WASHINGTON ― In the halls of Congress, Republican lawmakers often shy away from questions about former President Donald Trump, his attempts to overthrow the 2020 election, and the threat his continued lies pose to American democracy.
But it’s a different story on the campaign trail, where GOP candidates are actively jockeying for Trump’s endorsement, party committees are using his name and likeness to raise funds ahead of the 2022 midterms, and top GOP senators are joining him at campaign rallies.
The split dynamic played out Tuesday on Capitol Hill, where Senate Minority Leader Mitch McConnell (R-Ky.), who called Trump “practically and morally responsible” for the violent Jan. 6 riot at the U.S. Capitol, gently urged his party to focus on the future rather than the past.
“It’s my hope that the ’22 election will be a referendum on the performance of the current administration, not a rehash of suggestions about what may have happened in 2020,” McConnell said when asked about Trump’s recent statement urging Republicans to question Joe Biden’s victory in 2020.
But Sen. Rick Scott (R-Fla.), one of the senators at McConnell’s side at Tuesday’s press conference, hasn’t exactly embraced that ethos.
The chairman of the National Republican Senatorial Committee, Scott voted to object to Biden’s electoral victory based on Trump’s false claims of fraud. He has put Trump at the center of the party’s efforts to retake the Senate next year, stroking the former president’s ego with made-up accolades and mimicking his voice in appeals for funds.
Last week, Scott even invited Trump to address GOP senators at a donor retreat in Palm Beach, Florida, otherwise known as Trump’s backyard, where the former president continued to spout false allegations of election fraud. The reason why isn’t surprising: Trump remains overwhelmingly popular among Republican voters despite his role in the Jan. 6 insurrection.
And in terms of money, the strategy appears to be working. In the third quarter of the year, the NRSC hauled in over $25 million.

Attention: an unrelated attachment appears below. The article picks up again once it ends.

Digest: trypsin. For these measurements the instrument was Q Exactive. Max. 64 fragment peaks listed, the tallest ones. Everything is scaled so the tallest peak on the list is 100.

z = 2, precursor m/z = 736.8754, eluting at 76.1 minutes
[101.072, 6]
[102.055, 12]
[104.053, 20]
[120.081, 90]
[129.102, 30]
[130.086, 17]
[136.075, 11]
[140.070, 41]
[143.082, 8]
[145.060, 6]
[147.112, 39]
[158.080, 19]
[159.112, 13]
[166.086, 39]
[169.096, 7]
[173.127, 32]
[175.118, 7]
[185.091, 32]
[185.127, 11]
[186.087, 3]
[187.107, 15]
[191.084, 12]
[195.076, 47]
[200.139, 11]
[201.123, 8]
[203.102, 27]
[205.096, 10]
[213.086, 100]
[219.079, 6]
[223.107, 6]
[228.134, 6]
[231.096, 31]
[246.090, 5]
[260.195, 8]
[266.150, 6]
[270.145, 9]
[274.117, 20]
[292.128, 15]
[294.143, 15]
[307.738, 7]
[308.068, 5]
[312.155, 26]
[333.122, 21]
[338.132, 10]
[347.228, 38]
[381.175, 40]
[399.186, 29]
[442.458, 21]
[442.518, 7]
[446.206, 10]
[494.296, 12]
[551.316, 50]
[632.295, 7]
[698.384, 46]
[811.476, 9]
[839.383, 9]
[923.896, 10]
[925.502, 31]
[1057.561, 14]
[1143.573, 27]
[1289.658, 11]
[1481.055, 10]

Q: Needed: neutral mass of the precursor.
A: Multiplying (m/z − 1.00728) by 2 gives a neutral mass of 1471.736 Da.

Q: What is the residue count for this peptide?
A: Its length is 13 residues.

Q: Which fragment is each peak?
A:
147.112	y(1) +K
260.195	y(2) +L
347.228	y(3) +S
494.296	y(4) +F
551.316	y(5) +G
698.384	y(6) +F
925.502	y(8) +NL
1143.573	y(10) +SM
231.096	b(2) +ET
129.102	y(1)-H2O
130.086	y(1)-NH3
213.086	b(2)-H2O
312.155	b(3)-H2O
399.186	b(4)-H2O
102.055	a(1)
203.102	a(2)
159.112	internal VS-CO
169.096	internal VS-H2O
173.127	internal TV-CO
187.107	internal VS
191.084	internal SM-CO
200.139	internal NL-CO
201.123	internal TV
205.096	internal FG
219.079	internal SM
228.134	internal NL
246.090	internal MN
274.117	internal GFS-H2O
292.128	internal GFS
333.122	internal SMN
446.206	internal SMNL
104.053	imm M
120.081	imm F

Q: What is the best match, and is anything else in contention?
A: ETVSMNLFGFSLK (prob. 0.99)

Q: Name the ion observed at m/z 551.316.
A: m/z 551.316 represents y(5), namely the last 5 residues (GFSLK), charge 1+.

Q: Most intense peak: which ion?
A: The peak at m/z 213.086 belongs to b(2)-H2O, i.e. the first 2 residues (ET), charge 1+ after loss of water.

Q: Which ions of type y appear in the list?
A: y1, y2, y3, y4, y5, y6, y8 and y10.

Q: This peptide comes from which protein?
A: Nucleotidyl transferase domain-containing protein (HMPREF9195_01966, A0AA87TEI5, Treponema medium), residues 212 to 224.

“What I’m trying to do is make sure we win elections,” Scott said Tuesday when asked about the NRSC using Trump’s image to raise funds.
But embracing Trump as a way to raise funds also means giving him a bigger platform to spread his lies about election fraud. Those sorts of lies could backfire on the party as it seeks to retake control of Congress next year.
Trump suggested last week that Republican voters would stay home in the 2022 midterms unless every Republican official follows him down the rabbit hole by questioning the integrity of U.S. election systems. Some Republicans fear that this kind of rhetoric could depress voter turnout and cost the party at the ballot box, as was the case in Georgia earlier this year. Biden carried Georgia in November and Democrats later went on to win control of the Senate after two runoff elections.
Sen. John Thune (S.D.), the No. 2 Senate Republican who is up for reelection next year, said “nobody should be discouraging people from voting.” He predicted that Republican voters would be very motivated in the 2022 midterm elections because of the Biden administration’s economic and foreign policy record.
GOP senators who have been the most outspoken in criticizing Trump over Jan. 6 didn’t seem to mind that the party’s campaign arm, which they contribute to, is relying on Trump’s image to raise funds.
“I wouldn’t have invited him, but I can’t speak for the leadership,” Sen. Bill Cassidy (La.), who voted to convict Trump over the Jan. 6 insurrection, said about Trump’s appearance at the NRSC retreat last week.
Sen. Mitt Romney (R-Utah), another vote against Trump in his impeachment trial earlier this year, similarly shrugged off Trump’s invitation to the NRSC retreat last week. “Republicans can give speeches and raise money for other Republicans. I don’t necessarily agree with all the things the president has to say,” Romney told HuffPost.
Republicans are bullish about their chances in key swing states as Biden’s approval ratings with independent voters plummet and congressional Democrats squabble over their legislative agenda, which is currently mired in divisions between the progressive and centrist wings of the party.
Even relatively safe GOP incumbents like Chuck Grassley (Iowa) aren’t taking any chances in their bid to retake control of the upper chamber. The Iowa senator appeared last week at a rally with Trump in Des Moines, where he enthusiastically accepted the former president’s endorsement, even after the events at the U.S. Capitol earlier this year.
“I was born at night but not last night,” Grassley said at the rally. “So if I didn’t accept the endorsement of a person that’s got 91% of the Republican voters in Iowa, I wouldn’t be too smart. I’m smart enough to accept that endorsement.”
“GOP Senate candidates are spending their time sucking up to Trump, viciously attacking their Republican primary opponents or just talking about whatever they think Trump cares about, like the 2020 election,” said David Bergstein, a spokesperson for the Democratic Senatorial Campaign Committee. “In doing so, they are demonstrating how out of touch they are with the concerns of voters who will decide the general election in their states.”